Last time, I wrote about "The Sophisticated Adversary," malfeasants so socially and technically superior to you that their attacks have rendered your defences impotent. It was a dark and cloudy bit of columning. So much so, in fact, that I felt compelled to promise a silver lining. I pledged that the next column would discuss ways to "fundamentally shift the game away from the bad guys."
In retrospect, this was a foolish promise. It assumed anyone is interested in combating the information security problem for the common good, at a holistic, architectural level; I don't think that they are. It's not hard to find people who say they are interested; most of them are selling products.
Nevertheless, I spoke with the leaders of several such vendors over the past couple of months. Smart ones, like Shlomo Kramer, who invented the firewall and has now moved on to application security; Bill Harris who took a bad experience with phishing at PayPal and turned it into an anti-phishing startup; Robert Bales, who once founded the National Computer Security Association (which became TruSecure) and is now throwing his energy into an anti-spyware venture; and Scott Charney, CSO of Microsoft.
A couple of points emerged from these conversations. One, the solution hailed by the vendors and by the current administration, namely market forces, has largely failed. And two, a holistic approach to fixing the problem isn't a likely near-term scenario. Heck, even look at the fact that all of these men got into the business of selling fixes to just small slices of the problem — :spyware or phishing and so forth — and not trying to sell the overarching solution.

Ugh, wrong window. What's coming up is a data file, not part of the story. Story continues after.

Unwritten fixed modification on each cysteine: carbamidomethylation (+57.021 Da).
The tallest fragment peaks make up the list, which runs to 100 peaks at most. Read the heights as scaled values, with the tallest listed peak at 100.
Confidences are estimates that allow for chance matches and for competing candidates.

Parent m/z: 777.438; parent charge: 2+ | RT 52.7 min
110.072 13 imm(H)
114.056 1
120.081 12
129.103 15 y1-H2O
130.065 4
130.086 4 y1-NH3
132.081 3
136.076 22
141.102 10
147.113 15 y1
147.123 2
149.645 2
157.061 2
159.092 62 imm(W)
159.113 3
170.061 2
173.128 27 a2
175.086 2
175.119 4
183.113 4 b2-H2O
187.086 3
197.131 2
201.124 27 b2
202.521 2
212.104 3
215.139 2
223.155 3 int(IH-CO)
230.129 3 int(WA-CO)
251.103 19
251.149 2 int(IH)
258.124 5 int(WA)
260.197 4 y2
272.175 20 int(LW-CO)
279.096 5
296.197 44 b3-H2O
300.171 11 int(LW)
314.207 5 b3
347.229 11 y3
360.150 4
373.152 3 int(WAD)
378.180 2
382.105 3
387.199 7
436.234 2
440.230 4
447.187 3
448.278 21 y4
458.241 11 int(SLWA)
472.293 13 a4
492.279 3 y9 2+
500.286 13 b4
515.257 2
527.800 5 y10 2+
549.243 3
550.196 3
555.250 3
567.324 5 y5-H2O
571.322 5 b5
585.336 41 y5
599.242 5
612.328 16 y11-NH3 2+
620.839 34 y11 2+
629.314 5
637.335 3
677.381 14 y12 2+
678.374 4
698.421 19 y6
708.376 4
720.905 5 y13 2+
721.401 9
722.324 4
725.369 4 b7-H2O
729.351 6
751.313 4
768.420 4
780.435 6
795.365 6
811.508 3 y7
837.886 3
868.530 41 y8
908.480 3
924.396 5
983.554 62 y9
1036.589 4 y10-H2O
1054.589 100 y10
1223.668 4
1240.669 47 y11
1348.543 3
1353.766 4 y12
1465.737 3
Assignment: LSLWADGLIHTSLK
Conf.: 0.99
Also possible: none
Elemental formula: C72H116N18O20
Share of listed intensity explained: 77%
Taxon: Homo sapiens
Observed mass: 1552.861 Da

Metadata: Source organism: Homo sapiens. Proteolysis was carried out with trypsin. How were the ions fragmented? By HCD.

As Scott Charney said, "The problem is, if you even think about the information security problem holistically, it can be overwhelming. We're talking about a multi-disciplinary issue."
Where does that leave us? It seems that, as things stand, there are only two ways to fundamentally shift the balance of power away from sophisticated adversaries: Regulate and sue.
Regulate: I'm not alone in this. The DHS cybersecurity task force recently deigned to suggest that in some cases, regulation would be necessary to protect critical infrastructure — a shocking statement coming from any group that includes vendors like Microsoft. Charney himself said, "I'm not as anti-regulatory as some." Of course, he's not bear-hugging regs either. Charney says that there are rules for writing good regulations and he (as someone who used to write them) seems open the possibility of using such well-designed government strictures to improve information security. "Assume you can't create perfect security," he says. "We can at least raise the bar."
Sue: Chris Wysopal of @Stake showed me his company's entry into a new generation of application scanners. If they work as advertised (a big if), they could fundamentally improve coding. They can dig into binary and look at flaws in context. Catch bugs during development, but also prioritize fixes and generate executive-level reports. Wysopal was giddy about the market opportunity for his product. All I could think about were lawyers. If a reasonably easy-to-use and widely available tool like this exists, why shouldn't vendors be forced to develop to certain quality levels, or face the consequences of not doing their due diligence?
Now, proving negligence is more complicated than a simple application scan, for sure, but this is an important step. I'll bet that there are lawyers out there now setting up software negligence practices who will no doubt use such tools.
Still, regulation and litigation won't spontaneously emerge. The catalyst, according to these experts and others, will be pain. More bad stuff happening. It reminds me of what one Coast Guardsman said to me when asked how his outfit would get more funding in order to improve the state of port security. It wouldn't happen proactively, he said. It would only happen after people were made to feel insecure. Only after they were affected in a visceral way would they actually take action to fix the problem holistically.
He said: "Ships gotta sink. Stuff's gotta blow up."